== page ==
Tax Policy

The State and Local Tax Deduction, or SALT, recently came under scrutiny amidst the debate over tax reform. Implemented in 1913, SALT allows taxpayers to deduct money paid towards state and local taxes from their taxable federal income. The deduction costs the federal government about $96 billion each year, but state and local governments argue that it is crucial for local development.

CSG Midwest
Tax policy quickly emerged as a high-priority issue this year in many of the Midwest’s states, with a mix of proposed tax hikes and cuts making their way into governors’ State of the State addresses and proposed budgets, as well as some of the first bills introduced in legislatures.

Stateline Midwest ~ April 2013

Plans in 2013 include expanding sales tax base, raising severance tax, cutting income taxes and adding tax brackets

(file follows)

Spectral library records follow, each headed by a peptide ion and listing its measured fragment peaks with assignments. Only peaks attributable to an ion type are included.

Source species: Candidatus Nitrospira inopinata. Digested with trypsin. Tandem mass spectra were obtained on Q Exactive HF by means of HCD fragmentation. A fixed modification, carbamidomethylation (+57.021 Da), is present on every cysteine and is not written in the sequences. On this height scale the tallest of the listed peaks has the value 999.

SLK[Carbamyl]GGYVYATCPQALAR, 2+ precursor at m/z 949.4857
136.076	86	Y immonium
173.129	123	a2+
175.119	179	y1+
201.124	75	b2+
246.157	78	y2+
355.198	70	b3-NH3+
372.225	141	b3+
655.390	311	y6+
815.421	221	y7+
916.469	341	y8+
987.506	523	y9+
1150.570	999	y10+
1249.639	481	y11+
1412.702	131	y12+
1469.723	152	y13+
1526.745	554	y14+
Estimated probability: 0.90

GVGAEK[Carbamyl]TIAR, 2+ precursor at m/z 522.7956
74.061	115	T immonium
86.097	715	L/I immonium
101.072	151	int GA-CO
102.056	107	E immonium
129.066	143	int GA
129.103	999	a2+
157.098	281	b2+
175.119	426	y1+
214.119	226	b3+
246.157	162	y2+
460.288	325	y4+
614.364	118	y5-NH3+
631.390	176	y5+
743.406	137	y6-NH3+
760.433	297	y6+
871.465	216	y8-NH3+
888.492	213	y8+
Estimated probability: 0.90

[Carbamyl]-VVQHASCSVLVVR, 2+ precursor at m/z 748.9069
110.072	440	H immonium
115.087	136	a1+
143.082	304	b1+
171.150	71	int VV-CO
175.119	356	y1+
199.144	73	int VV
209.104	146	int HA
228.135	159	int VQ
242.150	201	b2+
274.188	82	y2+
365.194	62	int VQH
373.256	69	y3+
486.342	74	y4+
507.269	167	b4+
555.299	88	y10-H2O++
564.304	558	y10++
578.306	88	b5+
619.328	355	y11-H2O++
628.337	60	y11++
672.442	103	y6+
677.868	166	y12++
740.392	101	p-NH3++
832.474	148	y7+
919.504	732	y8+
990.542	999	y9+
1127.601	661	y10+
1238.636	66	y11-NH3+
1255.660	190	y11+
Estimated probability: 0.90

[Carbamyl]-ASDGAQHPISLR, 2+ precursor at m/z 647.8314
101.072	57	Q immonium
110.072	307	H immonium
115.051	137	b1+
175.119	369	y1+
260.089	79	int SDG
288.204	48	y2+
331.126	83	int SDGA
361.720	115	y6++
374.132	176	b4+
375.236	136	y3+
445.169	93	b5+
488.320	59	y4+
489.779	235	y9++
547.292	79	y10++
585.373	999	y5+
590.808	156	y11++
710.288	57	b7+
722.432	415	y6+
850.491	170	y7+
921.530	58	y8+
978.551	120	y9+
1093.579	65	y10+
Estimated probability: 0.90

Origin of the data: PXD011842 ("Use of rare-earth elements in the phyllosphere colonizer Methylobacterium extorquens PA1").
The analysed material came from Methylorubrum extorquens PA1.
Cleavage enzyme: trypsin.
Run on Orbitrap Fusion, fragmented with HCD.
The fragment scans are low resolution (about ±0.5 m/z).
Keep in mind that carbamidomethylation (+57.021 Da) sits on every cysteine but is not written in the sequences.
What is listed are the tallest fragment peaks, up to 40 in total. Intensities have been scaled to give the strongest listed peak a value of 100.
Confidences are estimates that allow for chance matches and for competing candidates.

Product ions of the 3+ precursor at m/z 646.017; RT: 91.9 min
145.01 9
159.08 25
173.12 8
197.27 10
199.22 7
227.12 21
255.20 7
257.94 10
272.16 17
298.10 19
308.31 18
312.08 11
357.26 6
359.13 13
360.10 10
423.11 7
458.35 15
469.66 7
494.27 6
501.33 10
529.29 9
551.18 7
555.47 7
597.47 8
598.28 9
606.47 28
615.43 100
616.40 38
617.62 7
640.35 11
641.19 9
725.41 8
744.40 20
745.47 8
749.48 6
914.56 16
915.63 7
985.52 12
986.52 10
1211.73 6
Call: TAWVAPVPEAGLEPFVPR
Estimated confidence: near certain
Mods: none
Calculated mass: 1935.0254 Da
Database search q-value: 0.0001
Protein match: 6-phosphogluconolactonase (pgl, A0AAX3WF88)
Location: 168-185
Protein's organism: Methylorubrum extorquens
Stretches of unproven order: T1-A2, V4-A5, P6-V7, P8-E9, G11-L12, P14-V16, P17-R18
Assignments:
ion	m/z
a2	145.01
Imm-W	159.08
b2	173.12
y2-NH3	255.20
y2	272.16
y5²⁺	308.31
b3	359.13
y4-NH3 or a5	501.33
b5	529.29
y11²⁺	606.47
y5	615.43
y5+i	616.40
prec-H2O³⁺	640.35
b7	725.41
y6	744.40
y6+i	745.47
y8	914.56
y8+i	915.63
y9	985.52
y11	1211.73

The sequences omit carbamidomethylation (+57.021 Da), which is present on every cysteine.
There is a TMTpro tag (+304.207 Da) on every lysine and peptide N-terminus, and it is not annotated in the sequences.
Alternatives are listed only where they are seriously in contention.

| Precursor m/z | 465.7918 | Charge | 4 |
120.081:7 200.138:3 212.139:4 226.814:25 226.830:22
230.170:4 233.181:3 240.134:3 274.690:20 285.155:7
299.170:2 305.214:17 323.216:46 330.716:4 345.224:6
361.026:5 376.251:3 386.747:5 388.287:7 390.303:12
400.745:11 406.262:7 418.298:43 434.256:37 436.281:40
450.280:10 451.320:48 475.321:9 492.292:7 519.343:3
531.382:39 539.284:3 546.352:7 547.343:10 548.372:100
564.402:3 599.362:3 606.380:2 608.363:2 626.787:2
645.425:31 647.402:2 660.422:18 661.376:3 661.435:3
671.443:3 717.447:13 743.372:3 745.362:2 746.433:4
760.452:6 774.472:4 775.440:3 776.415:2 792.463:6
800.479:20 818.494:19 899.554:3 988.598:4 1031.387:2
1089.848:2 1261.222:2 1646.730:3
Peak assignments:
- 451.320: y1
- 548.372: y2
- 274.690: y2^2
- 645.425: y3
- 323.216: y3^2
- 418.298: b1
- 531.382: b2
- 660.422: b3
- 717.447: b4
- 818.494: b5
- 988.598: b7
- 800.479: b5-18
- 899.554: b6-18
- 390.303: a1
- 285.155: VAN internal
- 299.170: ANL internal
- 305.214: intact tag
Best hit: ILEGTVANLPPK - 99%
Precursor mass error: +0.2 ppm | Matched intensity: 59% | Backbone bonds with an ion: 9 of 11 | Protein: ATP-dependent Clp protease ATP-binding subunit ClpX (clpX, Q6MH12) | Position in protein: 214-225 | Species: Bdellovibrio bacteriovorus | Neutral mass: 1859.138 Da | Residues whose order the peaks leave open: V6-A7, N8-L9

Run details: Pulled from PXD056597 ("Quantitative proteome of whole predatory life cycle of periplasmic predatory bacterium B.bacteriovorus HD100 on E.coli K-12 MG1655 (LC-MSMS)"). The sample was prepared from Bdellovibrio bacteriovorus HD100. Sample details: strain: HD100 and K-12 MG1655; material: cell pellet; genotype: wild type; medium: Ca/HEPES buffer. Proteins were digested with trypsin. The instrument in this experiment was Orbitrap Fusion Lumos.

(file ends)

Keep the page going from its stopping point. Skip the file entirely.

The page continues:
Sen. Beau McCoy calls it a once-in-a-generation opportunity for himself and other Nebraska policymakers: the chance to pore over the state’s entire tax structure, and reform and modernize it.

But as he has already found after introducing an overhaul this year, there are reasons why major shifts in tax policy sometimes occur only once every few decades.

“The more we, or at least I, spend on this, the more you realize how difficult it is for states to make big changes to their tax structures,” he says. “There are so many moving parts.”

The recent report by the Institute on Taxation and Economic Policy (ITEP) assessed the fairness of state and local tax systems among 50 states. The report identified ten states as having the most regressive overall tax systems. The ITEP identifies these states as “Terrible Ten” states, where the bottom 20 percent pay up to six times as much of their income in taxes as their wealthy counterparts. Washington State is the most regressive, followed by Florida, South Dakota, Illinois, Texas, Tennessee, Arizona, Pennsylvania, Indiana, and Alabama. That is largely contributed to heavy reliance on sales taxes, which burdens the bottom 20 percent more than the top 1 percent.